In case you don’t follow me on Keek, I’ll try to keep this brief… I got up on Sunday morning with a view to replacing the fence posts after repairing and reassembling the panel (as you saw in my previous post). For this, I would need a sledge hammer. Not owning one and knowing that, if I did buy one, I might not use it again for a very long time; I turned to Freecycle for some assistance, asking whether anyone might be inclined to lend me one for the weekend. No such offers came in, until I received an e-mail from a woman who offered me a head without a handle. As a woodorker though, that didn’t seem like much of a problem! 😉

Sledge hammer with a bespoke handle, wedged in to place.

That was my thinking when I collected the lump on Friday afternoon. By the time Sunday came around, I decided that I wanted to get the job done and headed to Toolstation to buy a handle (along with some other bits I needed) in an effort to save myself some time. That didn’t fit and I would end up making one from scratch, which did occupy my time until lunch.

There’s a video of this whole process below and, underneath that, you’ll find photos and details of another ‘agricultural’ tool that I made yesterday.

Yesterday afternoon, after spending the morning at my laptop, editing and painstakingly uploading the footage you see above; I didn’t have much motivation left to do much more than to tidy up in the workshop. My stash of offcuts outside has grown in to a mountain and I had a good sweep-around (another post on dust extraction is coming soon).

New life for the handle of an abused “pickaxe”…

There’s still work to be done in the garden and around the house. One of my pet-hates each summer are the weeds that crop up in between each and every piece of paving; small blocks on the driveway and larger slabs around the garden. Normally, I’d use the hoe to scrap them up. It’s always noisy but the end broke apart last summer and I haven’t touched the weeds since.

If only it was longer, somehow…

We happened to have two of these little patio weeders which looked like they might be useful. But at that length, it would mean straining either my knees or my back, if not both. Above that, you’ll see the small rake that I once used as a makeshift pickaxe while trying to level the ground before installing a run of fencing in 2011… That gave me my handle!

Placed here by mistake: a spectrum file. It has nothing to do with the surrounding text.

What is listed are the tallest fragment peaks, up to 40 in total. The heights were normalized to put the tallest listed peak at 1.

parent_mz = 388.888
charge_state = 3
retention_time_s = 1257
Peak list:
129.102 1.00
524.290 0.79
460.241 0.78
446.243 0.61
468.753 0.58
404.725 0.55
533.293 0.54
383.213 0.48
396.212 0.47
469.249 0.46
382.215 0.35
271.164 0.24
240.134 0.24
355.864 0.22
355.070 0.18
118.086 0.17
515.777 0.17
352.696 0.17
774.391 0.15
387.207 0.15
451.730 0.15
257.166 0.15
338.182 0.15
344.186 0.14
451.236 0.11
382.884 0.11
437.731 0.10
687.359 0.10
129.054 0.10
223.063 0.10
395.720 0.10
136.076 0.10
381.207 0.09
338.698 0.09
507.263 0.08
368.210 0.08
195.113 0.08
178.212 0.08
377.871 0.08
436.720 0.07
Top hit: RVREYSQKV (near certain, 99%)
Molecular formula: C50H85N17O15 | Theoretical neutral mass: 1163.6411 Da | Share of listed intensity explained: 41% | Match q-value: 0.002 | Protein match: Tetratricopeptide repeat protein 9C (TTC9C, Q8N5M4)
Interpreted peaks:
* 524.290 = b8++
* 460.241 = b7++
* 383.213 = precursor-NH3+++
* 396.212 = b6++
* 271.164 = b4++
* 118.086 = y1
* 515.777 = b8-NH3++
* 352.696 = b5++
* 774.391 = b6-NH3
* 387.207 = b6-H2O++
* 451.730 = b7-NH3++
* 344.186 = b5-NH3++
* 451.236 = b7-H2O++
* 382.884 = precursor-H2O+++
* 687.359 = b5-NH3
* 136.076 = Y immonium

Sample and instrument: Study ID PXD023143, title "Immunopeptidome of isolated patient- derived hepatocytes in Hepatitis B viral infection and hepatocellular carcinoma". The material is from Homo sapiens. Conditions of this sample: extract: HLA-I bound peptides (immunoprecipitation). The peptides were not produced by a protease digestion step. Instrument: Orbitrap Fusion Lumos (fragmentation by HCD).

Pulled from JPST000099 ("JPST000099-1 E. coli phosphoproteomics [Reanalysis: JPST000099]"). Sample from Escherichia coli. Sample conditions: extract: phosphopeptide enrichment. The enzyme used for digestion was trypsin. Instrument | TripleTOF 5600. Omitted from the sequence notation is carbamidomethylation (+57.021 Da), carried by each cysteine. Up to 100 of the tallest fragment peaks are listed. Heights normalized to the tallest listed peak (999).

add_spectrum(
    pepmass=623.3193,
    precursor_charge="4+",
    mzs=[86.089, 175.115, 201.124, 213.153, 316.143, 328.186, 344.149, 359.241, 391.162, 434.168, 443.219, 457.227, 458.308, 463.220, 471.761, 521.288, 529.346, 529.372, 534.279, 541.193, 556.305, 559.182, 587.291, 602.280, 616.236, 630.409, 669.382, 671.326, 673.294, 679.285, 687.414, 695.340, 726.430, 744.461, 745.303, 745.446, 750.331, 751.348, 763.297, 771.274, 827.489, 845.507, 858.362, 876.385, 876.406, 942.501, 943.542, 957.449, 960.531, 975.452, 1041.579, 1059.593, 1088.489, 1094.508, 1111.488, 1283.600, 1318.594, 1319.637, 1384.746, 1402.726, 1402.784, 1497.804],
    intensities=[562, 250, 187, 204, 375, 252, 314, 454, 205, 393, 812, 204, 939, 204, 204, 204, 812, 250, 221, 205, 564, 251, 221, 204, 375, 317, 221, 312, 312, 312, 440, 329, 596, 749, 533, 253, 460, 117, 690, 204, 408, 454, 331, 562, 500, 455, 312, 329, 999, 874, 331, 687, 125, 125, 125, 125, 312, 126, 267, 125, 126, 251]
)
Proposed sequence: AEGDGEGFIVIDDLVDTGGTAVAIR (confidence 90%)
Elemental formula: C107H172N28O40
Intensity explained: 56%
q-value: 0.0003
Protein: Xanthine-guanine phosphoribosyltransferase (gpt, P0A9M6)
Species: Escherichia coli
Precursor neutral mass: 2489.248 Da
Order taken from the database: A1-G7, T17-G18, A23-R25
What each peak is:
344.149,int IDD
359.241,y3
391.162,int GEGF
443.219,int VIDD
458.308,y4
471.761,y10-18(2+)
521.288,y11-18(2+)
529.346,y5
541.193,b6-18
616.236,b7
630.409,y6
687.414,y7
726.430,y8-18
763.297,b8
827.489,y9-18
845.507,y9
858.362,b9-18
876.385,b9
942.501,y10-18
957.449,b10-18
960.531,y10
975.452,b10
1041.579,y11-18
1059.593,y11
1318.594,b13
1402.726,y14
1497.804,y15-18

Grinding on the Work Sharp 3000.

The original short handle unscrews easily enough and I was able to roughly flatten it, clean away some of the rust and then to put a half-decent edge back on to the tool.

My new Weed Scraper – complete!

Taking the hardwood handle, I cut a slot in the end to receive the blade and drilled two 6mm holes through to receive a pair of M6 hex screws with washers and lock nuts. That holds it all together rather well and, from my brief testing, it appears to work pretty well. It’s more quiet than the hoe and it seems to cut faster, more cleanly and it’ll find its way in to tighter spaces.

While I’m in this mood for fixing things outside of the workshop, perhaps there’s still hope for me to find a solution to our condensation-drenched toilet cistern… Someone on Keek recently suggested fitting a ‘breather’ and I’ve also been told that white vinegar is good for killing weeds. …Just don’t expect me to do too much painting!! 😉

Thanks for reading.

5 thoughts on “Toolmaker

  1. Nice. Need to make me a new axe handle soon, so was interesting to see how you did this, thanks. The hammer wedges look nice all finished up in place.
    I am planning to make the axe handle from some ash that I have recently been chainsaw milling from trees felled in some hedgerow restoration work we did this winter. I have heard that hewn wedges and handle can add to strength – am guessing that’s because it will be following grain direction more closely? thoughts?
    I have also heard people saying to dry the wedges completely (like in an oven or something) so that they expand very slightly after fitting…

    1. Hi Bongo,

      I was a bit worried as these hammers usually have a metal wedge fitted after the two wooden ones but it seems to be holding up well. I wasn’t even able to lift it above head height so, it’s not likely to be a problem! 🙂

      I’m afraid I’m not familiar with hewn wedges?

      Ah, yes, that’s exactly what I was intending to do a few weeks beforehand when I began thinking about this… I was going to zap them in the microwave to see if that helped. I like the thinking behind it, especially as these tools are commonly used outdoors.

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